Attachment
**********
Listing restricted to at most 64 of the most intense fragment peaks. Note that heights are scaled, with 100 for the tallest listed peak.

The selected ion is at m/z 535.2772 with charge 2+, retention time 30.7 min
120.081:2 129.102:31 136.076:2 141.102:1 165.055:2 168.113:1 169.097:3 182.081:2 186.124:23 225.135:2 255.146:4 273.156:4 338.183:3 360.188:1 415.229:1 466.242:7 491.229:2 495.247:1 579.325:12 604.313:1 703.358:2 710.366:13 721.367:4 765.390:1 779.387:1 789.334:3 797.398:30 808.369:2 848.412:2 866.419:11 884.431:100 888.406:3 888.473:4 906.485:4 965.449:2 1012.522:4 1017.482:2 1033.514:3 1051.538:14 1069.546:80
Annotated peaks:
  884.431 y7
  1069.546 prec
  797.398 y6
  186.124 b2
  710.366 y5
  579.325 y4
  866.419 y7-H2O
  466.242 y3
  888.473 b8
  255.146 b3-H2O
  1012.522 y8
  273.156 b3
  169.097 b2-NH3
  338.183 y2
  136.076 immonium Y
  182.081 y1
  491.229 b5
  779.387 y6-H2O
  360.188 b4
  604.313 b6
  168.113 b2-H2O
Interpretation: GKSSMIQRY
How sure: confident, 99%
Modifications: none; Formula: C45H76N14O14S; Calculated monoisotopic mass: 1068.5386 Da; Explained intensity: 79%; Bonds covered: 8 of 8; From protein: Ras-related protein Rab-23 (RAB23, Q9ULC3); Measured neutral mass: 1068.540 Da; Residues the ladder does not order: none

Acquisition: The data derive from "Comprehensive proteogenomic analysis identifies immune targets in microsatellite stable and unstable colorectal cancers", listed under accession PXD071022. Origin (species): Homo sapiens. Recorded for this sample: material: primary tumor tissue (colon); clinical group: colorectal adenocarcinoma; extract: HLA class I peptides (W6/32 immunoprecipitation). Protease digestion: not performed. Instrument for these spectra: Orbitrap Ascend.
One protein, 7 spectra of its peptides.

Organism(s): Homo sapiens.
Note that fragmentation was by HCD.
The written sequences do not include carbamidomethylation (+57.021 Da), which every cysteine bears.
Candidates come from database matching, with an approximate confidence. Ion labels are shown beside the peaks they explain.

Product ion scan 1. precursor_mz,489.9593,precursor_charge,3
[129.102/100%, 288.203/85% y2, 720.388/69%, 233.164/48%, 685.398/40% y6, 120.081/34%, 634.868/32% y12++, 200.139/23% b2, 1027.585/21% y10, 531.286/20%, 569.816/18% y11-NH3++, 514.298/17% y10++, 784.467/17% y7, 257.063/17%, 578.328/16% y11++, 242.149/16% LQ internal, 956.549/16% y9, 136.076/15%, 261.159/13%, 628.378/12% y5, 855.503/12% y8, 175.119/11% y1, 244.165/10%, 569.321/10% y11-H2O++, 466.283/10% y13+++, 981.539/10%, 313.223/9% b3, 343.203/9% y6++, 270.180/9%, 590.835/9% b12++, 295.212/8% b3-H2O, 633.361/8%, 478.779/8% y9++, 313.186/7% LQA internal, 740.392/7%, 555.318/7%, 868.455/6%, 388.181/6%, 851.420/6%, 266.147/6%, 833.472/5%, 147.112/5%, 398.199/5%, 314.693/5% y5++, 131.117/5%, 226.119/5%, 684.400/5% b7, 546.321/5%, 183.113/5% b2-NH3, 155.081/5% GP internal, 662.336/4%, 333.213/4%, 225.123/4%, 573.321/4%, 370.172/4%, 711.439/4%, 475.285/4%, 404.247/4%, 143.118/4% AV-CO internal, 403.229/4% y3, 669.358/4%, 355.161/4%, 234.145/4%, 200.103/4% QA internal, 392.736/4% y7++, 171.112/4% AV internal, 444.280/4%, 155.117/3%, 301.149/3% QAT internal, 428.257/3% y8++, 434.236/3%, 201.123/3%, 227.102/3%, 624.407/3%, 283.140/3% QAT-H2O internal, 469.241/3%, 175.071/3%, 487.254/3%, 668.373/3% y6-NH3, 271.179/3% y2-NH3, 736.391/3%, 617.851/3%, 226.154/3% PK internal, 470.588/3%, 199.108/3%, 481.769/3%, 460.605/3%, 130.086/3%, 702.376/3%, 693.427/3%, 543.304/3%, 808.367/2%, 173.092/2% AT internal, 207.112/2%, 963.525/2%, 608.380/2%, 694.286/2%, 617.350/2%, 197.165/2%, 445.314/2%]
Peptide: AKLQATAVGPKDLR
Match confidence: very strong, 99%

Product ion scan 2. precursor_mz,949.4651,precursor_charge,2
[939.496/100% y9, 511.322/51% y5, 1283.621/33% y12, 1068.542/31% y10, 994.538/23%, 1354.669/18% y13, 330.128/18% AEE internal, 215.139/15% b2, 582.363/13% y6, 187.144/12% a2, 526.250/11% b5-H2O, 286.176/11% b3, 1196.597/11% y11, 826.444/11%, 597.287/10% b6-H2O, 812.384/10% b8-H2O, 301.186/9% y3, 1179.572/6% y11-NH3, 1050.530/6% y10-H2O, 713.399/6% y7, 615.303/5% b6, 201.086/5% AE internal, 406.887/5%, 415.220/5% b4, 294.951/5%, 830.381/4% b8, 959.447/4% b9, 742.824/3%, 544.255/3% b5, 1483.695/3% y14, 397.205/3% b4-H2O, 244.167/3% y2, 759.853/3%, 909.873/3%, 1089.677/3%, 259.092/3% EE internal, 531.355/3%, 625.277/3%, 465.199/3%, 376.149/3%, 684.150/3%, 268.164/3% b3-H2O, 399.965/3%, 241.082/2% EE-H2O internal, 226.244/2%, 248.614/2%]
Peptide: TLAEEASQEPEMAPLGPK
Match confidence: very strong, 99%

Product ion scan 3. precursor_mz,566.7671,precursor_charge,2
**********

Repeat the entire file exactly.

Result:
Listing restricted to at most 64 of the most intense fragment peaks. Note that heights are scaled, with 100 for the tallest listed peak.

The selected ion is at m/z 535.2772 with charge 2+, retention time 30.7 min
120.081:2 129.102:31 136.076:2 141.102:1 165.055:2 168.113:1 169.097:3 182.081:2 186.124:23 225.135:2 255.146:4 273.156:4 338.183:3 360.188:1 415.229:1 466.242:7 491.229:2 495.247:1 579.325:12 604.313:1 703.358:2 710.366:13 721.367:4 765.390:1 779.387:1 789.334:3 797.398:30 808.369:2 848.412:2 866.419:11 884.431:100 888.406:3 888.473:4 906.485:4 965.449:2 1012.522:4 1017.482:2 1033.514:3 1051.538:14 1069.546:80
Annotated peaks:
  884.431 y7
  1069.546 prec
  797.398 y6
  186.124 b2
  710.366 y5
  579.325 y4
  866.419 y7-H2O
  466.242 y3
  888.473 b8
  255.146 b3-H2O
  1012.522 y8
  273.156 b3
  169.097 b2-NH3
  338.183 y2
  136.076 immonium Y
  182.081 y1
  491.229 b5
  779.387 y6-H2O
  360.188 b4
  604.313 b6
  168.113 b2-H2O
Interpretation: GKSSMIQRY
How sure: confident, 99%
Modifications: none; Formula: C45H76N14O14S; Calculated monoisotopic mass: 1068.5386 Da; Explained intensity: 79%; Bonds covered: 8 of 8; From protein: Ras-related protein Rab-23 (RAB23, Q9ULC3); Measured neutral mass: 1068.540 Da; Residues the ladder does not order: none

Acquisition: The data derive from "Comprehensive proteogenomic analysis identifies immune targets in microsatellite stable and unstable colorectal cancers", listed under accession PXD071022. Origin (species): Homo sapiens. Recorded for this sample: material: primary tumor tissue (colon); clinical group: colorectal adenocarcinoma; extract: HLA class I peptides (W6/32 immunoprecipitation). Protease digestion: not performed. Instrument for these spectra: Orbitrap Ascend.
One protein, 7 spectra of its peptides.

Organism(s): Homo sapiens.
Note that fragmentation was by HCD.
The written sequences do not include carbamidomethylation (+57.021 Da), which every cysteine bears.
Candidates come from database matching, with an approximate confidence. Ion labels are shown beside the peaks they explain.

Product ion scan 1. precursor_mz,489.9593,precursor_charge,3
[129.102/100%, 288.203/85% y2, 720.388/69%, 233.164/48%, 685.398/40% y6, 120.081/34%, 634.868/32% y12++, 200.139/23% b2, 1027.585/21% y10, 531.286/20%, 569.816/18% y11-NH3++, 514.298/17% y10++, 784.467/17% y7, 257.063/17%, 578.328/16% y11++, 242.149/16% LQ internal, 956.549/16% y9, 136.076/15%, 261.159/13%, 628.378/12% y5, 855.503/12% y8, 175.119/11% y1, 244.165/10%, 569.321/10% y11-H2O++, 466.283/10% y13+++, 981.539/10%, 313.223/9% b3, 343.203/9% y6++, 270.180/9%, 590.835/9% b12++, 295.212/8% b3-H2O, 633.361/8%, 478.779/8% y9++, 313.186/7% LQA internal, 740.392/7%, 555.318/7%, 868.455/6%, 388.181/6%, 851.420/6%, 266.147/6%, 833.472/5%, 147.112/5%, 398.199/5%, 314.693/5% y5++, 131.117/5%, 226.119/5%, 684.400/5% b7, 546.321/5%, 183.113/5% b2-NH3, 155.081/5% GP internal, 662.336/4%, 333.213/4%, 225.123/4%, 573.321/4%, 370.172/4%, 711.439/4%, 475.285/4%, 404.247/4%, 143.118/4% AV-CO internal, 403.229/4% y3, 669.358/4%, 355.161/4%, 234.145/4%, 200.103/4% QA internal, 392.736/4% y7++, 171.112/4% AV internal, 444.280/4%, 155.117/3%, 301.149/3% QAT internal, 428.257/3% y8++, 434.236/3%, 201.123/3%, 227.102/3%, 624.407/3%, 283.140/3% QAT-H2O internal, 469.241/3%, 175.071/3%, 487.254/3%, 668.373/3% y6-NH3, 271.179/3% y2-NH3, 736.391/3%, 617.851/3%, 226.154/3% PK internal, 470.588/3%, 199.108/3%, 481.769/3%, 460.605/3%, 130.086/3%, 702.376/3%, 693.427/3%, 543.304/3%, 808.367/2%, 173.092/2% AT internal, 207.112/2%, 963.525/2%, 608.380/2%, 694.286/2%, 617.350/2%, 197.165/2%, 445.314/2%]
Peptide: AKLQATAVGPKDLR
Match confidence: very strong, 99%

Product ion scan 2. precursor_mz,949.4651,precursor_charge,2
[939.496/100% y9, 511.322/51% y5, 1283.621/33% y12, 1068.542/31% y10, 994.538/23%, 1354.669/18% y13, 330.128/18% AEE internal, 215.139/15% b2, 582.363/13% y6, 187.144/12% a2, 526.250/11% b5-H2O, 286.176/11% b3, 1196.597/11% y11, 826.444/11%, 597.287/10% b6-H2O, 812.384/10% b8-H2O, 301.186/9% y3, 1179.572/6% y11-NH3, 1050.530/6% y10-H2O, 713.399/6% y7, 615.303/5% b6, 201.086/5% AE internal, 406.887/5%, 415.220/5% b4, 294.951/5%, 830.381/4% b8, 959.447/4% b9, 742.824/3%, 544.255/3% b5, 1483.695/3% y14, 397.205/3% b4-H2O, 244.167/3% y2, 759.853/3%, 909.873/3%, 1089.677/3%, 259.092/3% EE internal, 531.355/3%, 625.277/3%, 465.199/3%, 376.149/3%, 684.150/3%, 268.164/3% b3-H2O, 399.965/3%, 241.082/2% EE-H2O internal, 226.244/2%, 248.614/2%]
Peptide: TLAEEASQEPEMAPLGPK
Match confidence: very strong, 99%

Product ion scan 3. precursor_mz,566.7671,precursor_charge,2